6 Reasons You Need To Get Enough B12


B12 is an essential vitamin that plays a vital role in maintaining good health. 

But despite its importance, many people are not getting enough B12 in their diet, leading to a deficiency that can have serious health consequences. 

Here are six reasons why you need to make sure you’re getting enough vitamin B12 in your diet.

B12 Deficiency Can Cause Anemia 

Red blood cells bring oxygen to everywhere your body needs it, and vitamin B12 plays a key role in their production. Without enough B12, your body may not produce enough red blood cells, leading to a condition called anemia. Symptoms of anemia include weakness, fatigue, shortness of breath, and pale skin.

B12 Deficiency Can Cause Nerve Damage

Vitamin B12 is essential for the healthy functioning of your nervous system. It helps to maintain the protective coating around your nerves, called the myelin sheath, which is important for proper nerve transmission. A B12 deficiency can lead to nerve damage and a loss of sensation in the hands and feet.

B12 Deficiency Can Affect Your Mental Health

B12 plays a role in the production of neurotransmitters, which are chemicals that help transmit signals in the brain. A deficiency of B12 can lead to decreased production of serotonin and other mood-regulating neurotransmitters, potentially contributing to depression, anxiety, memory loss, and other mental health issues.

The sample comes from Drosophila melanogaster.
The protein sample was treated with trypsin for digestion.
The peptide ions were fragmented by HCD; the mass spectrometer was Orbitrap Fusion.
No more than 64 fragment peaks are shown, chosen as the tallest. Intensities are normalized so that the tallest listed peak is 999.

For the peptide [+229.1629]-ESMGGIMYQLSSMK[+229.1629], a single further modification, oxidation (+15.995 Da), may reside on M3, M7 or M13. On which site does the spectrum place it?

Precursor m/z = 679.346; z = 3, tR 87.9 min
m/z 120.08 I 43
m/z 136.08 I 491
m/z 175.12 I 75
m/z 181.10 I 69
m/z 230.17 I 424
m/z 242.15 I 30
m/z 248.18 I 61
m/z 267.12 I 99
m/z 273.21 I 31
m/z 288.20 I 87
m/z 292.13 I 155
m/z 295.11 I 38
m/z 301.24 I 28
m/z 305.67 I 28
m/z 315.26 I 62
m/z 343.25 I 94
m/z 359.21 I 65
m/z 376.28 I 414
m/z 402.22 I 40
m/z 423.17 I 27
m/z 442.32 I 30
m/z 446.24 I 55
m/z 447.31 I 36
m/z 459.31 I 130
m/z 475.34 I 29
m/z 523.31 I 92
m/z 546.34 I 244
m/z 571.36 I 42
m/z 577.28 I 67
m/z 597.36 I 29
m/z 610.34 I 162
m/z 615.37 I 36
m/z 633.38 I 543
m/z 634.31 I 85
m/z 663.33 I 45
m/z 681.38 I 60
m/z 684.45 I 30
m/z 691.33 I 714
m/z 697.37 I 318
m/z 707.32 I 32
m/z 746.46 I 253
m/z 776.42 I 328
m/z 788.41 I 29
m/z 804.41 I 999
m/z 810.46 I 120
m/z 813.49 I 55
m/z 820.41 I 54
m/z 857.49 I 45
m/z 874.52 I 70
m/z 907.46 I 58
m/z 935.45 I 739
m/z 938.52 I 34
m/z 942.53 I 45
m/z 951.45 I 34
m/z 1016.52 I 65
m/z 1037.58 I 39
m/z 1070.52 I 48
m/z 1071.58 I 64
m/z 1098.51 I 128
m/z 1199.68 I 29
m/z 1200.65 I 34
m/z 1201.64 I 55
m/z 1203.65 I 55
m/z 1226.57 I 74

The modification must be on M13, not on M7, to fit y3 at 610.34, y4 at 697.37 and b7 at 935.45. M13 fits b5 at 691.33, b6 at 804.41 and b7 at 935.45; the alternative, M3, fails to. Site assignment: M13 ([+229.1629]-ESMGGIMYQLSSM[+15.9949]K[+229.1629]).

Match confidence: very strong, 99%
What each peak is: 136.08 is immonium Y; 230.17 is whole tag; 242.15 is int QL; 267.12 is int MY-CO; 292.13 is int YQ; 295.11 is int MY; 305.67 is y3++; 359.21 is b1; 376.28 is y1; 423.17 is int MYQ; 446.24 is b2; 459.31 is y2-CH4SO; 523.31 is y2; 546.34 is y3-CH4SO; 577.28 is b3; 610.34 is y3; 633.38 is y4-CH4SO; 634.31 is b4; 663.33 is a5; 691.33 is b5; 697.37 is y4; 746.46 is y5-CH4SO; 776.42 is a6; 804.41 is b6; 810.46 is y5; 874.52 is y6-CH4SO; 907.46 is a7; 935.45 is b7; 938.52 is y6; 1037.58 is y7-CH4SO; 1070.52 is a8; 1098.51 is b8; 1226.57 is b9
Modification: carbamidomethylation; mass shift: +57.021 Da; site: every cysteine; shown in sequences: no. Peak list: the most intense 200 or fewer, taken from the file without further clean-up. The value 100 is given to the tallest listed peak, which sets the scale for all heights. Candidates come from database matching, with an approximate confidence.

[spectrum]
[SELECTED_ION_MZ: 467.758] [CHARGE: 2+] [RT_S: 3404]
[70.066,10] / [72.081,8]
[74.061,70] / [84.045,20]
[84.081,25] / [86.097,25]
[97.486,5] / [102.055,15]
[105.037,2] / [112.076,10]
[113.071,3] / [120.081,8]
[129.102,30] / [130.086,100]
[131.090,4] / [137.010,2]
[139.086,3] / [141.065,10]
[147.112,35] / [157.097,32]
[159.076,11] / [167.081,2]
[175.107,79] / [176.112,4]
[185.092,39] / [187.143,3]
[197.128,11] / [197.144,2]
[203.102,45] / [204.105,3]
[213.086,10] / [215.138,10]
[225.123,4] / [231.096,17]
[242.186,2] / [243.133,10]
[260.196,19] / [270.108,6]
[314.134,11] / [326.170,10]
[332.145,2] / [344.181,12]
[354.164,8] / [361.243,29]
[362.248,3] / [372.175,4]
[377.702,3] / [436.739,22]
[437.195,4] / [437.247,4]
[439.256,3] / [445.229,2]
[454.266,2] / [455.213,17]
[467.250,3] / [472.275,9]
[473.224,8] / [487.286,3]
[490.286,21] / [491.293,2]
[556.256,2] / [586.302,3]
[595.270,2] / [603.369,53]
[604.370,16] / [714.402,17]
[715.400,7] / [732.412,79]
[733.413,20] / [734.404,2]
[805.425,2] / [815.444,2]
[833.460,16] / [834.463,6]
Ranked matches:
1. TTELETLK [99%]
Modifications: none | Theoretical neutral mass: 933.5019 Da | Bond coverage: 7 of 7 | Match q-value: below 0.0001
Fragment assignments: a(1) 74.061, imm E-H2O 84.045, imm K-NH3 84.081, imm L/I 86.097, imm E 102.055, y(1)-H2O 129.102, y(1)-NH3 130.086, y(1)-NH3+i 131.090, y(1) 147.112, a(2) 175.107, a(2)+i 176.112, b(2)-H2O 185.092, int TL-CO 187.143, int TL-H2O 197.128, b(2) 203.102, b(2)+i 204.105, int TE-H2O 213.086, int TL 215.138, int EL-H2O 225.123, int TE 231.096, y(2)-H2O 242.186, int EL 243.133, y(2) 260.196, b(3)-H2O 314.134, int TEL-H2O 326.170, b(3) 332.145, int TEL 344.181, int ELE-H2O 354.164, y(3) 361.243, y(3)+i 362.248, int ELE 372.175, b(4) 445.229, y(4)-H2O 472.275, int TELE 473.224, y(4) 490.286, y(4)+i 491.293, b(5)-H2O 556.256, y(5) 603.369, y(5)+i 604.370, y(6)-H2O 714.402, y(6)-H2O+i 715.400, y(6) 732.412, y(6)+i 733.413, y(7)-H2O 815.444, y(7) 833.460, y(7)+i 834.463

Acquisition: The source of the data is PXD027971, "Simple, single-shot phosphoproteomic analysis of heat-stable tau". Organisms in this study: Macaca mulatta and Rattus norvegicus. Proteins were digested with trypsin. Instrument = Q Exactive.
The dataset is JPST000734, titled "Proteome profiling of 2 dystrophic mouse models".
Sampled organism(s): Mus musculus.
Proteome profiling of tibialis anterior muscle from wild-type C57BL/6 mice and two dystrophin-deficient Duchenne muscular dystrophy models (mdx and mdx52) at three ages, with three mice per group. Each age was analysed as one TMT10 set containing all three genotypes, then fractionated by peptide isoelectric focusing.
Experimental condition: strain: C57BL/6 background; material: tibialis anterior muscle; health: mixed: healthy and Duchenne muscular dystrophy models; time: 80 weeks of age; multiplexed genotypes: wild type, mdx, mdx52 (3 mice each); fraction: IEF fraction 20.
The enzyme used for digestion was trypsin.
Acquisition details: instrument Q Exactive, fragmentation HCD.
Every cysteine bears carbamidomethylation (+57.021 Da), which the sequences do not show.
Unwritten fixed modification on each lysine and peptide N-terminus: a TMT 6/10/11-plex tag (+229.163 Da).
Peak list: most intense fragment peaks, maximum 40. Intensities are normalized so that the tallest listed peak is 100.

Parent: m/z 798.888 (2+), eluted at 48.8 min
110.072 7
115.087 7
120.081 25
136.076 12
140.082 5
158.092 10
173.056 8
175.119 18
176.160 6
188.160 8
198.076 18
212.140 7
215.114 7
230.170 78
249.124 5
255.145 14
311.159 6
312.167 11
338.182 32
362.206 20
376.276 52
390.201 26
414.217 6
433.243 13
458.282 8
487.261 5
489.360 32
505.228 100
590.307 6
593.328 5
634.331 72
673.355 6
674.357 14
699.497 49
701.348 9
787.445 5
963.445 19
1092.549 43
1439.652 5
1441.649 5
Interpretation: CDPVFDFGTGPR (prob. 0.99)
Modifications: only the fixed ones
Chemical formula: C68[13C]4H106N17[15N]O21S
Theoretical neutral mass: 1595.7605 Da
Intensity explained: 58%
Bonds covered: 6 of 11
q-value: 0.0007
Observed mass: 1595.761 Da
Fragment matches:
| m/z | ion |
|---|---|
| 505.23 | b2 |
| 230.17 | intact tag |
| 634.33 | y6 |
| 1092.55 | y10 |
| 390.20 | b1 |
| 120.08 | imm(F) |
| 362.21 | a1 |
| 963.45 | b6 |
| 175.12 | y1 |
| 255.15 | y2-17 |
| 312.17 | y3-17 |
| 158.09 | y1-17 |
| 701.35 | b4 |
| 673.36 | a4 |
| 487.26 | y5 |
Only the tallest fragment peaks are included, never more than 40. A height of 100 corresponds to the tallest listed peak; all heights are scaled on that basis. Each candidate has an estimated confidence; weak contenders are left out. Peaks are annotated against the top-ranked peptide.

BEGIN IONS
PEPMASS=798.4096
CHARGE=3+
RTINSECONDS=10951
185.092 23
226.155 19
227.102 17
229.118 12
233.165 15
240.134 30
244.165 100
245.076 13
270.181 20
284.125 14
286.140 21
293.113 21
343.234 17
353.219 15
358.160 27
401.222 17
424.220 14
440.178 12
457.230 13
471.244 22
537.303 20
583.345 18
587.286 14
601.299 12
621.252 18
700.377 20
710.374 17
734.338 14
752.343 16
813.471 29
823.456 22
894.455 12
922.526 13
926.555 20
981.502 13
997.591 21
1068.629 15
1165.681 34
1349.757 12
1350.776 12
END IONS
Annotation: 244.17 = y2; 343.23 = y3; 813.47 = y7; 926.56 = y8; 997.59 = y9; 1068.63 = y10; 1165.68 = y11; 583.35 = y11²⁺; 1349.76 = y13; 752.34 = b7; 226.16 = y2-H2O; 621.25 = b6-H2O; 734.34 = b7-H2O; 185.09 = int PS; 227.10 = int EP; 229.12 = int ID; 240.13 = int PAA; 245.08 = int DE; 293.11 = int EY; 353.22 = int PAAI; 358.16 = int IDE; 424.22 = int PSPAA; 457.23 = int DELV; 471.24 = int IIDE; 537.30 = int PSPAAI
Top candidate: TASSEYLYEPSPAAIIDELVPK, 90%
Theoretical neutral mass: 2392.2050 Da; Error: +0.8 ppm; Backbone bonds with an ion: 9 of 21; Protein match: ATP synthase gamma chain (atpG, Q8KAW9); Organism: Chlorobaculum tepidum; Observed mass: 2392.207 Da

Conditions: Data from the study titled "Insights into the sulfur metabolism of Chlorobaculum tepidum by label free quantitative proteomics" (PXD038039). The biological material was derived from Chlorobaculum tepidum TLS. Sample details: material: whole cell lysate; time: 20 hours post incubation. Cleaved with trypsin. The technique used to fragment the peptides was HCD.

B12 Deficiency Can Lead To Osteoporosis

People with lower levels of B12 tend to have a higher risk for decreased bone mass density. This means that the bones have become weak and fragile, creating a high risk for osteoporosis and fractures.

B12 Deficiency Can Harm Your Heart Health

B12 helps to maintain healthy levels of homocysteine, an amino acid linked to an increased risk of heart disease. Adequate levels of B12 can help to safely lower homocysteine levels and reduce the risks associated with heart disease.

B12 Deficiency is More Common Than You Might Think

B12 is generally found in animal products like meat, fish, eggs, and dairy, so people who follow a meatless diet are at particular risk of deficiency. However, fortified foods, juices, and cereals can provide sufficient amounts.

Additionally, older adults are more likely to have trouble absorbing B12 from food, and certain medications can also interfere with B12 absorption.

If you think you may be at risk of a B12 deficiency, it’s important to visit your doctor. They can order a nutritional blood test to check your vitamin levels and recommend the best way to get enough B12 in your diet. In some cases, a B12 deficiency can be treated with supplements or injections.